The Michigan Daily - Wednesday, February 4, 1987- Page 5
Journalist relates job
(Continued from Page 1)
media link to inform the Filipino
people about the events that were
unfolding in Manila.
"We were able to gather
sympathy from the people since we
broadcast non-stop for four days,"
Arcones said. "I was on the air for
four days straight, no sleep at all.
The people were kept informed of
what was happening in metro
Most broadcast stations in the
Philippines supported the Marcos
regime, so reports of the revolution
were regularly omitted from
newscasts. To provide the Filipino
people with accurate information
about the revolution, DYFM also
broadcast the live reports of radio
and television stations in the United
States. The reports were transmitted
from the U. S. to the Philippines
over the telephone.
Although freedom of the press is
guaranteed in the Filipino con -
stitution, the Marcos administra -
tion refused to entertain such rights,
especially during the period of
martial law from 1972 until 1981.
Arcones said journalists who were
critical of the regime, exposing the
abuses by military officials, put
themselves in dangerous positions.
"If they could not get you with
bribery and threats, they would
attempt to kill you," Arcones said.
"That resulted in the deaths of about
26 newsmen." Arcones hired two
bodyguards and carried a gun to
protect him from frequent death
He said Marcos used bribery as a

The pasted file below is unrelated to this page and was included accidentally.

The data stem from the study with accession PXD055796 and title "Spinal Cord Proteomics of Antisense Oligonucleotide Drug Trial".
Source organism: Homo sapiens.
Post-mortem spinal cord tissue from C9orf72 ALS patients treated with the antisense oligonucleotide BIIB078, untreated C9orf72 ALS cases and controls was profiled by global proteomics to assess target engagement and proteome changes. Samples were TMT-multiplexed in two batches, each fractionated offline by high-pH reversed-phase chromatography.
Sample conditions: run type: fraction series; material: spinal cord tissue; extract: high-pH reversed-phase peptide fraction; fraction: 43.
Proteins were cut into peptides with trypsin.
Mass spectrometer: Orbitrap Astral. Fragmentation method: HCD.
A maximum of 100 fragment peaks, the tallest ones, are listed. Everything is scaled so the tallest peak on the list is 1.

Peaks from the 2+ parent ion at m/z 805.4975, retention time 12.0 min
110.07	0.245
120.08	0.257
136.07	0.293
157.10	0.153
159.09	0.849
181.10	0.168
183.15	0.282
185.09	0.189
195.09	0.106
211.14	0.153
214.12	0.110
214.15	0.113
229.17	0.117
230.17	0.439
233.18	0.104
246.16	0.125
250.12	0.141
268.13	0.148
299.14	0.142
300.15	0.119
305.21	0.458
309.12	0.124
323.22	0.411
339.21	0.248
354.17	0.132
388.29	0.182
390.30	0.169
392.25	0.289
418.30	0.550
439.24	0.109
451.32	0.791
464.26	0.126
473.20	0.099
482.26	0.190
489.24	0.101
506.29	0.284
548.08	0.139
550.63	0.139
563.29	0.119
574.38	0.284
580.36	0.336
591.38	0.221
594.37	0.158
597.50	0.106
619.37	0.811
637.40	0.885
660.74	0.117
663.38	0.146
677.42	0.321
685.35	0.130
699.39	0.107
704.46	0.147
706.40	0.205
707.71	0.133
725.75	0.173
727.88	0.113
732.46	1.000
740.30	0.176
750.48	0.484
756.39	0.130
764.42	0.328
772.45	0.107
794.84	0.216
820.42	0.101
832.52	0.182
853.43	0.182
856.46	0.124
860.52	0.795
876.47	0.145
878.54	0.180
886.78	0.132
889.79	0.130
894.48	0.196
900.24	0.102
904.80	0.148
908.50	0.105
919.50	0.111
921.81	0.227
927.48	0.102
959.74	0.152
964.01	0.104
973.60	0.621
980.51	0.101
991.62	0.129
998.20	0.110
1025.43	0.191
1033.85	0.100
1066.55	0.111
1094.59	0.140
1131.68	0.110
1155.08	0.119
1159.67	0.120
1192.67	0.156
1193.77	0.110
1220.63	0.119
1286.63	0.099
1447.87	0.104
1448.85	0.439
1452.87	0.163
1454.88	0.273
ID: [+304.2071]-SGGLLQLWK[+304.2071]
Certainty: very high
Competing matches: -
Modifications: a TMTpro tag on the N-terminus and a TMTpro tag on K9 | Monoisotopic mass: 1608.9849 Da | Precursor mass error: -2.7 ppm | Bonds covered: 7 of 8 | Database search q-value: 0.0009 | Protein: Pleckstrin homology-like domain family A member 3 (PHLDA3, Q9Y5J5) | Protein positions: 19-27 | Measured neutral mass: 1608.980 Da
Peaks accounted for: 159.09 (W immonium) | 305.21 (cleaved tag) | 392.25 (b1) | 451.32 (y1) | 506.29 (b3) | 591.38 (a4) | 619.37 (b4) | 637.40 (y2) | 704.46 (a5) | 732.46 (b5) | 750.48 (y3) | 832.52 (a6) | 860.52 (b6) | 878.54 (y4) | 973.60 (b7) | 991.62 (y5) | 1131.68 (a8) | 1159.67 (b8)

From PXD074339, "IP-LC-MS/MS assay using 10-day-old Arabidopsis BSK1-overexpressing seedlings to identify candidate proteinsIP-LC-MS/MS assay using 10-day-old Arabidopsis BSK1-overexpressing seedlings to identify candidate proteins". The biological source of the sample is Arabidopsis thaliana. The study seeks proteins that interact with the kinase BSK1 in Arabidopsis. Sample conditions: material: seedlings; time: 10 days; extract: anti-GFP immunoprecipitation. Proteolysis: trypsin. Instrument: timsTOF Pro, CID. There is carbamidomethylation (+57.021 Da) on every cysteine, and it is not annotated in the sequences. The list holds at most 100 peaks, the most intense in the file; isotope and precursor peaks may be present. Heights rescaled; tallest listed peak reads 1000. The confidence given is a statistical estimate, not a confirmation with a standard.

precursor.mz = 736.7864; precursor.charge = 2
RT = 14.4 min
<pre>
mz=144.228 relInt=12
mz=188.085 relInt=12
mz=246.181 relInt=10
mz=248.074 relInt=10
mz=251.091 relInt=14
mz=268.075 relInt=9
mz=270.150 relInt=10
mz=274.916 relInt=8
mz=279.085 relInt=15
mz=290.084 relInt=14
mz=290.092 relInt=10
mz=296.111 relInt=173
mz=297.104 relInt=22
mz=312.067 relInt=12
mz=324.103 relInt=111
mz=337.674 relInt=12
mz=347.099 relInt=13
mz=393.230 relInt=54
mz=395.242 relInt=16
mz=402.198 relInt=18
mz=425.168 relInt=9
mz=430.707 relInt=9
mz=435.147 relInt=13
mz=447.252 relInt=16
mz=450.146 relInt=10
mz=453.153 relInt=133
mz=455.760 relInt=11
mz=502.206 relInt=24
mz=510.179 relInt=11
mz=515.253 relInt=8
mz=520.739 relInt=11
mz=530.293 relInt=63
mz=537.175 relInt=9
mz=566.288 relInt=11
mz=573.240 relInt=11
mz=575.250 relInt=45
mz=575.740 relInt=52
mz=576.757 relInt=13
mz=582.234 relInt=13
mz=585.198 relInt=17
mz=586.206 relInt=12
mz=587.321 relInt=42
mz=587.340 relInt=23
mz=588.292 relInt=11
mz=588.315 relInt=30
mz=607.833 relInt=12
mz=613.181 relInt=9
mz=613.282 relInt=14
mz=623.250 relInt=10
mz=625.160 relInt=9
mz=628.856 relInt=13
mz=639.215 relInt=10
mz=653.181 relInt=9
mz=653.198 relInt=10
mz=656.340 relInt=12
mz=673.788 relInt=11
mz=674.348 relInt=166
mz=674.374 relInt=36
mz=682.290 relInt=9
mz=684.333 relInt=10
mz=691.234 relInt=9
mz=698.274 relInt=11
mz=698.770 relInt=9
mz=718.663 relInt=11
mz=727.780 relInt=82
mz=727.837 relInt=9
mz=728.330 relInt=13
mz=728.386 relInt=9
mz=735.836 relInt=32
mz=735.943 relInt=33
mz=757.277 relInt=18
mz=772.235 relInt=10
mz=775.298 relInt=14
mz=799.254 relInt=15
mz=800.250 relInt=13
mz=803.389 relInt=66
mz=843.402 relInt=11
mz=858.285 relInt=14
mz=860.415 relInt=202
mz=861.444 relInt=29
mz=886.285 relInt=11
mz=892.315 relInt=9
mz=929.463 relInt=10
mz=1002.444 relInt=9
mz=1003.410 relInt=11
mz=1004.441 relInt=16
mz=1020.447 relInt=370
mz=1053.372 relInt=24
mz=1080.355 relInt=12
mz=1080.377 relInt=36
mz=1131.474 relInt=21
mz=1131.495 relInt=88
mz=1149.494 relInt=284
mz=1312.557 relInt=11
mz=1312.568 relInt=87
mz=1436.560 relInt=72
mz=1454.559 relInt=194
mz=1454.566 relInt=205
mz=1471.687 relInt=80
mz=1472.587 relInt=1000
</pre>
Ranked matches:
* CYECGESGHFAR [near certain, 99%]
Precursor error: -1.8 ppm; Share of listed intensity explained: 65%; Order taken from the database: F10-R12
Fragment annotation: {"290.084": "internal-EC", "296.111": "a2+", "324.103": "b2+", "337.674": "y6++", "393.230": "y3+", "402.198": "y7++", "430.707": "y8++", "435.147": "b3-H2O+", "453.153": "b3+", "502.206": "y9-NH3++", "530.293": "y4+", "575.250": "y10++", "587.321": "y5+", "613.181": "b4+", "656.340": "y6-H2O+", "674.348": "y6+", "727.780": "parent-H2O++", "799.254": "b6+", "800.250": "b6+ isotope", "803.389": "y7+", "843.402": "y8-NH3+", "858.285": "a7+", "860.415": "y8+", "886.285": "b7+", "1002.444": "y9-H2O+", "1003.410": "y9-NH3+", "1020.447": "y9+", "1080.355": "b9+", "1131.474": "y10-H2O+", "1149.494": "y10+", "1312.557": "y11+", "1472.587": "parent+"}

common method to control the
activities and opinions of Filipino
journalists. Before any election,
Marcos and his wife would call a
number of reporters to Malacanang
Palace in Manila and discuss their
good intentions and sacrifices for
the country. Arcones said he and the
other journalists were all given
envelopes containing money as
they left the palace.
While many reporters supported
the Marcos administration after
taking bribes, Arcones said he and
other journalists only accepted the
money because if they did not, the
money would be spent to promote
the government in some other way.
Arcones said that under President
Corazon Aquino, the Filipino press
enjoys the freedom that they were
denied of under Marcos. "We fear no
one at this time because we don't
receive threats," Arcones said. "I
just got information from people at
our network that the atmosphere
has changed. They can expose
anything without being afraid,
without getting threats, without
being pressured by military or
When Marcos was in power,
restrictions on journalists did not
allow for such freedoms. Arcones
had five libel charges filed against
him by local government officials
during the Marcos administration;
four have been dropped. He was
forced to file a 2,000 peso bond
(about $100) to assure the gov -
ernment that he would return to the
country while one charge is still
On Monday, the Filipino people
overwhelmingly approved a new
constitution, composed under the
Aquino administration. The election
of senators and representatives in
May, called for in the new
constitution, will "be a lively
competition in politics," Arcones
Prof studies divorce
(Continued from Page 1)
"Parents' biggest complaint is
that kids don't talk about (the
divorce) to them," Kalter said. The